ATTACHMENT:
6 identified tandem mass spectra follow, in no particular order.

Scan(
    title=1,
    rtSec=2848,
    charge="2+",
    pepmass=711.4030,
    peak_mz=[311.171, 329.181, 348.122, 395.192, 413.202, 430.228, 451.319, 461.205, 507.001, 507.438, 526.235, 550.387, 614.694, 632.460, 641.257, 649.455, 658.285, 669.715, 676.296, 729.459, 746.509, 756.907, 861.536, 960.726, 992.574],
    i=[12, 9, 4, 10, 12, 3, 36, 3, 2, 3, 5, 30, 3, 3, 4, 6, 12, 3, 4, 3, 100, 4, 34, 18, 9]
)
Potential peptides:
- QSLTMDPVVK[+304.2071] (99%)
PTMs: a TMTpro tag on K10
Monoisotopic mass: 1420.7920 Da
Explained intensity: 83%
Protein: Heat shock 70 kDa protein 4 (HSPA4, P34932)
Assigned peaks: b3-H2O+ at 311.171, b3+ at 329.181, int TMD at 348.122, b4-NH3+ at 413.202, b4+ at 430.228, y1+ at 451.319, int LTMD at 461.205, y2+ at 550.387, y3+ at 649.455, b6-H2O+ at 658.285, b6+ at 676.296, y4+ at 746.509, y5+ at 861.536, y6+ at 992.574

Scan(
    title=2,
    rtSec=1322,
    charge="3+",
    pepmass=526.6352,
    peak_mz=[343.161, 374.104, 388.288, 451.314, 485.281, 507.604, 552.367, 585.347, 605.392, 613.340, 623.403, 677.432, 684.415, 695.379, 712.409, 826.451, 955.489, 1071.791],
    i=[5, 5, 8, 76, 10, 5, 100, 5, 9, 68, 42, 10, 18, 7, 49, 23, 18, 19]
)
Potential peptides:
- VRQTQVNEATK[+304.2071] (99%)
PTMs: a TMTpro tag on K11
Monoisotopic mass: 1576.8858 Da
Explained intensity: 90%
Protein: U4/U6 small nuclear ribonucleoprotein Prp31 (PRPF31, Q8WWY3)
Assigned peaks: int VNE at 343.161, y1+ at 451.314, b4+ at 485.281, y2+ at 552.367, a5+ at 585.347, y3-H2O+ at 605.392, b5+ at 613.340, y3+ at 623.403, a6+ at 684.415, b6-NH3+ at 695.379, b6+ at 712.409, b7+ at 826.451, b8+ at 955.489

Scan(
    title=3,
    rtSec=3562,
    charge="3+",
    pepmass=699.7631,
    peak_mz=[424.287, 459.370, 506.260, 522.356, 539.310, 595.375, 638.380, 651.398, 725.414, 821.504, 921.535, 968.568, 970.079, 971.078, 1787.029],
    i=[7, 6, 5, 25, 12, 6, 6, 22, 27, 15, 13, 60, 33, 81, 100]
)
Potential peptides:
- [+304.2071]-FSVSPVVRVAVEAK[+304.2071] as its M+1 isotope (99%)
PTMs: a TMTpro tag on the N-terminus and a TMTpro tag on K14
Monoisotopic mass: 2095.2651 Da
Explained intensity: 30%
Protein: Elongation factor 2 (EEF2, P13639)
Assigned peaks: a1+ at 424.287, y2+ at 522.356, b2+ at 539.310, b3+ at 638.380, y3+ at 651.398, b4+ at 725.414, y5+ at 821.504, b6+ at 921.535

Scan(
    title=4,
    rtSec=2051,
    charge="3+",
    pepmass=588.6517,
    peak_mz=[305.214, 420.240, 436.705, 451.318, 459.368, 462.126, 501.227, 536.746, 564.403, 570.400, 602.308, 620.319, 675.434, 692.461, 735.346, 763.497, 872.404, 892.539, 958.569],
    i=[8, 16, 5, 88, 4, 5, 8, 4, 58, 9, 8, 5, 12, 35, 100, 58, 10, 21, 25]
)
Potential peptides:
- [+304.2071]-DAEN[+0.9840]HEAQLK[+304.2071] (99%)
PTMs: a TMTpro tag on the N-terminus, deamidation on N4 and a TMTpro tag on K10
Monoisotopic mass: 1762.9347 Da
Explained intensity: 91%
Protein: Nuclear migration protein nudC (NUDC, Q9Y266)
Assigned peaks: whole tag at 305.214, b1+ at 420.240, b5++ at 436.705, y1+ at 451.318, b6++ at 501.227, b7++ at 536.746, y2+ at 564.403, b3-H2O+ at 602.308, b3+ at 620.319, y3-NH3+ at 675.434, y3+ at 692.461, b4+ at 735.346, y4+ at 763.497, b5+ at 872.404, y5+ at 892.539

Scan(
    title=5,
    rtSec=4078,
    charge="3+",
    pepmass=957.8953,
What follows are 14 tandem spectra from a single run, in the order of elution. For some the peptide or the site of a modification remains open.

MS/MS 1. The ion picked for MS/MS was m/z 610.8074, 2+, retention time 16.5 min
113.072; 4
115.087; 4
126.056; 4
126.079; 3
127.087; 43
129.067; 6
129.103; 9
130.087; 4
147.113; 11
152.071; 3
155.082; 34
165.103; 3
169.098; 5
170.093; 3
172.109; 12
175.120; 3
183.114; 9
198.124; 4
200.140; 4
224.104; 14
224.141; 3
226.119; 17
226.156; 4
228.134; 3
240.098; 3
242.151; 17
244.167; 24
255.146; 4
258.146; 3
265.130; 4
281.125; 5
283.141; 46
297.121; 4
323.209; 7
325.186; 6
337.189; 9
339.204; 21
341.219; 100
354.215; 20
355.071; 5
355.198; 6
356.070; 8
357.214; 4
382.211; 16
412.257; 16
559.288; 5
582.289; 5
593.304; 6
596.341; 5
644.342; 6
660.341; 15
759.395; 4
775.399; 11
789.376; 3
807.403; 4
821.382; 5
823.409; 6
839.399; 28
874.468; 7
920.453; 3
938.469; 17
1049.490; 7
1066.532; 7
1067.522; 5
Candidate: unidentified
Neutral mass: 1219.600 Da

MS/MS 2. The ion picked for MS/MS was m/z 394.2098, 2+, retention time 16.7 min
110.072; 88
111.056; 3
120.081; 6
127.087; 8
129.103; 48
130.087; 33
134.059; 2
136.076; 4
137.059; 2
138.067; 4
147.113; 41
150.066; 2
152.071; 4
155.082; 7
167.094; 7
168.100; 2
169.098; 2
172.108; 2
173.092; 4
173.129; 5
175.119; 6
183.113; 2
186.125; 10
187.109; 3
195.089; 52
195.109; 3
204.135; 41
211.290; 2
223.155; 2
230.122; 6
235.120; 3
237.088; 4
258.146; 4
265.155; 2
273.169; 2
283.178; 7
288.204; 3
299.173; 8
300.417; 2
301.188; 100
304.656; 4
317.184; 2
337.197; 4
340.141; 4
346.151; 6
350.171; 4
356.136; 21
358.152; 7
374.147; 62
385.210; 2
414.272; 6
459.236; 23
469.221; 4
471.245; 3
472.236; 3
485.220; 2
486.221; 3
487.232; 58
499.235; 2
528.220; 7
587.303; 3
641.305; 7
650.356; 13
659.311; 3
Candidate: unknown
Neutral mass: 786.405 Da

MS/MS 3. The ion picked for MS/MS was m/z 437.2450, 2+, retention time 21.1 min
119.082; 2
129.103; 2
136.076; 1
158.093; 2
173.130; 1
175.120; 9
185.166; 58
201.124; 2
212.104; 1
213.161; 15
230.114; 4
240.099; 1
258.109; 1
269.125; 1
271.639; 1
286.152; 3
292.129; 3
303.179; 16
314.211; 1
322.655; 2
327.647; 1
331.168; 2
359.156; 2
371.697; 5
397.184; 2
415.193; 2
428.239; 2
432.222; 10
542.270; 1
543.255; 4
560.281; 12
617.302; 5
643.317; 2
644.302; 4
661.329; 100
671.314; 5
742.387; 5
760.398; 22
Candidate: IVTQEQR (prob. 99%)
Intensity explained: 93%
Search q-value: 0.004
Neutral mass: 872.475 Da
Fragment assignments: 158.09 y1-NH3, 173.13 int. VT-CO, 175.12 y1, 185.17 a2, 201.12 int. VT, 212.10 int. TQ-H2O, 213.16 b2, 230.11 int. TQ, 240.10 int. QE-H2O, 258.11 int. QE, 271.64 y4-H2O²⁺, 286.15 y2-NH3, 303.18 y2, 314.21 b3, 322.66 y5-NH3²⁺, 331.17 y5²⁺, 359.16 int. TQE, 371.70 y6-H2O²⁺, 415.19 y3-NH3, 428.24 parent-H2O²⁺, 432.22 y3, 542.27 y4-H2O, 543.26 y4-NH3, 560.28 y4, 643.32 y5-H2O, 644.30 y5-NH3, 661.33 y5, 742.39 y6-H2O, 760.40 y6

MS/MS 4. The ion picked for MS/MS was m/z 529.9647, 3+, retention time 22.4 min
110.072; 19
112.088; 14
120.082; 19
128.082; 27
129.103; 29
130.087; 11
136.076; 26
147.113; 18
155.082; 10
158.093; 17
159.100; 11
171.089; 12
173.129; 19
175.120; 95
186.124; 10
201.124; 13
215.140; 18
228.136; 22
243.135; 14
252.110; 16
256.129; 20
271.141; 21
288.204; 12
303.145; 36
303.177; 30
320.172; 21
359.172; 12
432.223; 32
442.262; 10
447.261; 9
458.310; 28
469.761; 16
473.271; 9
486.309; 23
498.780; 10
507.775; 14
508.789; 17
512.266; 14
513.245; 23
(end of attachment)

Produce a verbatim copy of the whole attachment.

6 identified tandem mass spectra follow, in no particular order.

Scan(
    title=1,
    rtSec=2848,
    charge="2+",
    pepmass=711.4030,
    peak_mz=[311.171, 329.181, 348.122, 395.192, 413.202, 430.228, 451.319, 461.205, 507.001, 507.438, 526.235, 550.387, 614.694, 632.460, 641.257, 649.455, 658.285, 669.715, 676.296, 729.459, 746.509, 756.907, 861.536, 960.726, 992.574],
    i=[12, 9, 4, 10, 12, 3, 36, 3, 2, 3, 5, 30, 3, 3, 4, 6, 12, 3, 4, 3, 100, 4, 34, 18, 9]
)
Potential peptides:
- QSLTMDPVVK[+304.2071] (99%)
PTMs: a TMTpro tag on K10
Monoisotopic mass: 1420.7920 Da
Explained intensity: 83%
Protein: Heat shock 70 kDa protein 4 (HSPA4, P34932)
Assigned peaks: b3-H2O+ at 311.171, b3+ at 329.181, int TMD at 348.122, b4-NH3+ at 413.202, b4+ at 430.228, y1+ at 451.319, int LTMD at 461.205, y2+ at 550.387, y3+ at 649.455, b6-H2O+ at 658.285, b6+ at 676.296, y4+ at 746.509, y5+ at 861.536, y6+ at 992.574

Scan(
    title=2,
    rtSec=1322,
    charge="3+",
    pepmass=526.6352,
    peak_mz=[343.161, 374.104, 388.288, 451.314, 485.281, 507.604, 552.367, 585.347, 605.392, 613.340, 623.403, 677.432, 684.415, 695.379, 712.409, 826.451, 955.489, 1071.791],
    i=[5, 5, 8, 76, 10, 5, 100, 5, 9, 68, 42, 10, 18, 7, 49, 23, 18, 19]
)
Potential peptides:
- VRQTQVNEATK[+304.2071] (99%)
PTMs: a TMTpro tag on K11
Monoisotopic mass: 1576.8858 Da
Explained intensity: 90%
Protein: U4/U6 small nuclear ribonucleoprotein Prp31 (PRPF31, Q8WWY3)
Assigned peaks: int VNE at 343.161, y1+ at 451.314, b4+ at 485.281, y2+ at 552.367, a5+ at 585.347, y3-H2O+ at 605.392, b5+ at 613.340, y3+ at 623.403, a6+ at 684.415, b6-NH3+ at 695.379, b6+ at 712.409, b7+ at 826.451, b8+ at 955.489

Scan(
    title=3,
    rtSec=3562,
    charge="3+",
    pepmass=699.7631,
    peak_mz=[424.287, 459.370, 506.260, 522.356, 539.310, 595.375, 638.380, 651.398, 725.414, 821.504, 921.535, 968.568, 970.079, 971.078, 1787.029],
    i=[7, 6, 5, 25, 12, 6, 6, 22, 27, 15, 13, 60, 33, 81, 100]
)
Potential peptides:
- [+304.2071]-FSVSPVVRVAVEAK[+304.2071] as its M+1 isotope (99%)
PTMs: a TMTpro tag on the N-terminus and a TMTpro tag on K14
Monoisotopic mass: 2095.2651 Da
Explained intensity: 30%
Protein: Elongation factor 2 (EEF2, P13639)
Assigned peaks: a1+ at 424.287, y2+ at 522.356, b2+ at 539.310, b3+ at 638.380, y3+ at 651.398, b4+ at 725.414, y5+ at 821.504, b6+ at 921.535

Scan(
    title=4,
    rtSec=2051,
    charge="3+",
    pepmass=588.6517,
    peak_mz=[305.214, 420.240, 436.705, 451.318, 459.368, 462.126, 501.227, 536.746, 564.403, 570.400, 602.308, 620.319, 675.434, 692.461, 735.346, 763.497, 872.404, 892.539, 958.569],
    i=[8, 16, 5, 88, 4, 5, 8, 4, 58, 9, 8, 5, 12, 35, 100, 58, 10, 21, 25]
)
Potential peptides:
- [+304.2071]-DAEN[+0.9840]HEAQLK[+304.2071] (99%)
PTMs: a TMTpro tag on the N-terminus, deamidation on N4 and a TMTpro tag on K10
Monoisotopic mass: 1762.9347 Da
Explained intensity: 91%
Protein: Nuclear migration protein nudC (NUDC, Q9Y266)
Assigned peaks: whole tag at 305.214, b1+ at 420.240, b5++ at 436.705, y1+ at 451.318, b6++ at 501.227, b7++ at 536.746, y2+ at 564.403, b3-H2O+ at 602.308, b3+ at 620.319, y3-NH3+ at 675.434, y3+ at 692.461, b4+ at 735.346, y4+ at 763.497, b5+ at 872.404, y5+ at 892.539

Scan(
    title=5,
    rtSec=4078,
    charge="3+",
    pepmass=957.8953,
What follows are 14 tandem spectra from a single run, in the order of elution. For some the peptide or the site of a modification remains open.

MS/MS 1. The ion picked for MS/MS was m/z 610.8074, 2+, retention time 16.5 min
113.072; 4
115.087; 4
126.056; 4
126.079; 3
127.087; 43
129.067; 6
129.103; 9
130.087; 4
147.113; 11
152.071; 3
155.082; 34
165.103; 3
169.098; 5
170.093; 3
172.109; 12
175.120; 3
183.114; 9
198.124; 4
200.140; 4
224.104; 14
224.141; 3
226.119; 17
226.156; 4
228.134; 3
240.098; 3
242.151; 17
244.167; 24
255.146; 4
258.146; 3
265.130; 4
281.125; 5
283.141; 46
297.121; 4
323.209; 7
325.186; 6
337.189; 9
339.204; 21
341.219; 100
354.215; 20
355.071; 5
355.198; 6
356.070; 8
357.214; 4
382.211; 16
412.257; 16
559.288; 5
582.289; 5
593.304; 6
596.341; 5
644.342; 6
660.341; 15
759.395; 4
775.399; 11
789.376; 3
807.403; 4
821.382; 5
823.409; 6
839.399; 28
874.468; 7
920.453; 3
938.469; 17
1049.490; 7
1066.532; 7
1067.522; 5
Candidate: unidentified
Neutral mass: 1219.600 Da

MS/MS 2. The ion picked for MS/MS was m/z 394.2098, 2+, retention time 16.7 min
110.072; 88
111.056; 3
120.081; 6
127.087; 8
129.103; 48
130.087; 33
134.059; 2
136.076; 4
137.059; 2
138.067; 4
147.113; 41
150.066; 2
152.071; 4
155.082; 7
167.094; 7
168.100; 2
169.098; 2
172.108; 2
173.092; 4
173.129; 5
175.119; 6
183.113; 2
186.125; 10
187.109; 3
195.089; 52
195.109; 3
204.135; 41
211.290; 2
223.155; 2
230.122; 6
235.120; 3
237.088; 4
258.146; 4
265.155; 2
273.169; 2
283.178; 7
288.204; 3
299.173; 8
300.417; 2
301.188; 100
304.656; 4
317.184; 2
337.197; 4
340.141; 4
346.151; 6
350.171; 4
356.136; 21
358.152; 7
374.147; 62
385.210; 2
414.272; 6
459.236; 23
469.221; 4
471.245; 3
472.236; 3
485.220; 2
486.221; 3
487.232; 58
499.235; 2
528.220; 7
587.303; 3
641.305; 7
650.356; 13
659.311; 3
Candidate: unknown
Neutral mass: 786.405 Da

MS/MS 3. The ion picked for MS/MS was m/z 437.2450, 2+, retention time 21.1 min
119.082; 2
129.103; 2
136.076; 1
158.093; 2
173.130; 1
175.120; 9
185.166; 58
201.124; 2
212.104; 1
213.161; 15
230.114; 4
240.099; 1
258.109; 1
269.125; 1
271.639; 1
286.152; 3
292.129; 3
303.179; 16
314.211; 1
322.655; 2
327.647; 1
331.168; 2
359.156; 2
371.697; 5
397.184; 2
415.193; 2
428.239; 2
432.222; 10
542.270; 1
543.255; 4
560.281; 12
617.302; 5
643.317; 2
644.302; 4
661.329; 100
671.314; 5
742.387; 5
760.398; 22
Candidate: IVTQEQR (prob. 99%)
Intensity explained: 93%
Search q-value: 0.004
Neutral mass: 872.475 Da
Fragment assignments: 158.09 y1-NH3, 173.13 int. VT-CO, 175.12 y1, 185.17 a2, 201.12 int. VT, 212.10 int. TQ-H2O, 213.16 b2, 230.11 int. TQ, 240.10 int. QE-H2O, 258.11 int. QE, 271.64 y4-H2O²⁺, 286.15 y2-NH3, 303.18 y2, 314.21 b3, 322.66 y5-NH3²⁺, 331.17 y5²⁺, 359.16 int. TQE, 371.70 y6-H2O²⁺, 415.19 y3-NH3, 428.24 parent-H2O²⁺, 432.22 y3, 542.27 y4-H2O, 543.26 y4-NH3, 560.28 y4, 643.32 y5-H2O, 644.30 y5-NH3, 661.33 y5, 742.39 y6-H2O, 760.40 y6

MS/MS 4. The ion picked for MS/MS was m/z 529.9647, 3+, retention time 22.4 min
110.072; 19
112.088; 14
120.082; 19
128.082; 27
129.103; 29
130.087; 11
136.076; 26
147.113; 18
155.082; 10
158.093; 17
159.100; 11
171.089; 12
173.129; 19
175.120; 95
186.124; 10
201.124; 13
215.140; 18
228.136; 22
243.135; 14
252.110; 16
256.129; 20
271.141; 21
288.204; 12
303.145; 36
303.177; 30
320.172; 21
359.172; 12
432.223; 32
442.262; 10
447.261; 9
458.310; 28
469.761; 16
473.271; 9
486.309; 23
498.780; 10
507.775; 14
508.789; 17
512.266; 14
513.245; 23